kidnapping and brutal mutilation murder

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Marion, Mrs Parker, Marjorie. [Photo courtesy LAPL]

The Tragic Tale of Marion Parker

?Warning, some parts of this story are disturbing.

It is every parent’s most horrific nightmare: a child’s violent death at the hands of a predator.

Nearly five years before the internationally reviled kidnapping of aviator Charles Lindbergh’s 20-month-old son in New Jersey in 1932, Angelenos reacted with that same horror and fear at the abduction and murder of a local girl, 12-year-old Marion Parker?she went to school in a wealthy part of Los Angeles. The perpetrator swiped her and proceeded to send her family notes entitled ?Death? and simply signed ?The Fox?, hence his self-titled nickname.

The grisly crime that left the child lifeless, dismembered and discarded along the streets of Los Angeles triggered one of the biggest manhunts in the West, and the first insanity plea under a new state law. National press coverage turned the 1927 tragedy into what many then considered the “crime of the century.”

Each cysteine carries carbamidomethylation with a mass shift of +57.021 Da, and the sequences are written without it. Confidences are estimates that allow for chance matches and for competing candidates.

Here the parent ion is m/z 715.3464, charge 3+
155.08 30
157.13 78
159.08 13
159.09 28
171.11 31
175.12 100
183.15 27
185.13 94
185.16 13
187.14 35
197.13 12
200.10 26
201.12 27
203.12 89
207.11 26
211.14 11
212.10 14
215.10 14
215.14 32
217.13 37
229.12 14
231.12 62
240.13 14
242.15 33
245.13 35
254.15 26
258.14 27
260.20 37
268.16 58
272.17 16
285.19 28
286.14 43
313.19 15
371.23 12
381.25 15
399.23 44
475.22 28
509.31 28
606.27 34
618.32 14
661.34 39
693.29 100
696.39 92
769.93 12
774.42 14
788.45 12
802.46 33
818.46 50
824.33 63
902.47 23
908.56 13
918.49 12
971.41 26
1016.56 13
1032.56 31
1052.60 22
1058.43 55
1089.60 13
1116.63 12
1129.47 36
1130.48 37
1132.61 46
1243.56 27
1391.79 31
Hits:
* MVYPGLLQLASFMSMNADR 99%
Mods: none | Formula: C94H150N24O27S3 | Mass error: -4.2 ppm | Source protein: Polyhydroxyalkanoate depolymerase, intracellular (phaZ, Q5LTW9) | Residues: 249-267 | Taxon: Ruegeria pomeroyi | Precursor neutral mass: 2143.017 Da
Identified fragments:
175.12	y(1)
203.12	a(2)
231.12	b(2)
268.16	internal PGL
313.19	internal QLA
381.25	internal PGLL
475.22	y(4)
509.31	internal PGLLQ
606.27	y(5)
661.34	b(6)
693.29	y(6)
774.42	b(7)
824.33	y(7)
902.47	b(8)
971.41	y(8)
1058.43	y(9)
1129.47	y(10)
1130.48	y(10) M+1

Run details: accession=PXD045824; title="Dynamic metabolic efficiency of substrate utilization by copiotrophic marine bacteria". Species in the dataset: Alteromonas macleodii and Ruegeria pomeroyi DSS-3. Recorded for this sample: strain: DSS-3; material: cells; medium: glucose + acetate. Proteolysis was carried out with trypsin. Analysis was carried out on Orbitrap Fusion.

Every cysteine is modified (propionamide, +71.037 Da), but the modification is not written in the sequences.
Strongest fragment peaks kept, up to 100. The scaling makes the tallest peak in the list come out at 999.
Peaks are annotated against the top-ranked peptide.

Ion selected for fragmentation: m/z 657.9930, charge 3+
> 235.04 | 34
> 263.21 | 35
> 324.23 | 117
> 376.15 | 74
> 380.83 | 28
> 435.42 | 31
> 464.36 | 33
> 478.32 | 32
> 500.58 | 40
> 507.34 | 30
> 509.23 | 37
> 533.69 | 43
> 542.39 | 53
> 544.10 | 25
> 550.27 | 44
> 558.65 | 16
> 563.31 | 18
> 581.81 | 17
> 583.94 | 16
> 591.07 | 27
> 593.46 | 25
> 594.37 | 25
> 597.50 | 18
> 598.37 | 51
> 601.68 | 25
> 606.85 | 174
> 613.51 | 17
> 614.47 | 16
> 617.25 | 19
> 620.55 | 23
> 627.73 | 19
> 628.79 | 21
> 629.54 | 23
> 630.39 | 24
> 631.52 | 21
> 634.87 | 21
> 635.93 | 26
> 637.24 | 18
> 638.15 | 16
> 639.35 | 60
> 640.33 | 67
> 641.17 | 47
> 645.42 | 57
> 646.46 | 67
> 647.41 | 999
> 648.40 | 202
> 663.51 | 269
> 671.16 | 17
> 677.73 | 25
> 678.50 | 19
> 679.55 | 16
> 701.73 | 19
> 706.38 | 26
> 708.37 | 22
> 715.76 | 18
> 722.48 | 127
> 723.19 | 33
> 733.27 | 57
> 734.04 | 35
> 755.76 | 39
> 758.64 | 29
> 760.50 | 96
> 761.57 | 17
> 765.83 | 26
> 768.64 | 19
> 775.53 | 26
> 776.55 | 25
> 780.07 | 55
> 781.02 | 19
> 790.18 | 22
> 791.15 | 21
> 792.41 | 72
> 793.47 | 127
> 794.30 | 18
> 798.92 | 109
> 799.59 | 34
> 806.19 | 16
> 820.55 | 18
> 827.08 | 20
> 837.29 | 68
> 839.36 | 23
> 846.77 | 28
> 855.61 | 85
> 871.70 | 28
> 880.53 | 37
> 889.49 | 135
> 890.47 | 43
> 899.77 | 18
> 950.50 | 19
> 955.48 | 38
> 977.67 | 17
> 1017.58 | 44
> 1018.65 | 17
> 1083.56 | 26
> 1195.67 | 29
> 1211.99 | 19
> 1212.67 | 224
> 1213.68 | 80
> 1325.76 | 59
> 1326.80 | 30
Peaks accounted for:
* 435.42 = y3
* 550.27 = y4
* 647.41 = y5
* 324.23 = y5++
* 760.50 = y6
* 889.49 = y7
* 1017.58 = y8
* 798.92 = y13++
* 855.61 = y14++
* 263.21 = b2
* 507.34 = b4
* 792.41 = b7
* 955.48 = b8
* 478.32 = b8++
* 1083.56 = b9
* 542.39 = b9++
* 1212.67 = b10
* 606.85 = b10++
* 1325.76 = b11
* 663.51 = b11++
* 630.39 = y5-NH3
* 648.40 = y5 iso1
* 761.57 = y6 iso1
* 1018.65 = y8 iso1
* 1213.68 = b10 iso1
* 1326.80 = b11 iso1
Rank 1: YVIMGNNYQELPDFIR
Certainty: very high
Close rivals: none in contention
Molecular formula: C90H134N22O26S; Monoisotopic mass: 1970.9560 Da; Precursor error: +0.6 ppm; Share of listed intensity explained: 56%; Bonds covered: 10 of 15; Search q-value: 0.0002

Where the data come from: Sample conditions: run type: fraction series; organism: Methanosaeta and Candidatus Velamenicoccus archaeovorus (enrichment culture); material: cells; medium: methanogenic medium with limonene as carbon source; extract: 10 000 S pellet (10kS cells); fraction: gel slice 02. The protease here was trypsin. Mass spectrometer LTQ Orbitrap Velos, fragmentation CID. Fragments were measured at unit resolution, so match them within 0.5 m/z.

Because the child and her parents, Geraldine and Perry Parker, were not global celebrities, the grim deeds are now mostly forgotten, eclipsed by more recent outrages. But few have been more revolting.

Angelino Heights is an odd little neighbourhood. Old market buildings, charming Victorian homes, and wood frame homes in all states of repair sit high on a hill, cut off from the badlands by the buzzing 101 Freeway.?In the heart of Los Angeles, minutes from downtown there is now called the Brownstone Lofts, an imposing red brick apartment building that seems too massive for its quaint surroundings. It was pretty hard to believe that within this gentrified building, where one-bedroom apartments go for over $2,000 a month, the grisliest, strangest murder took place. Adding to the strangeness, for reasons that will soon become apparent, is the fact that just down the road, there is a little street called Marion Avenue.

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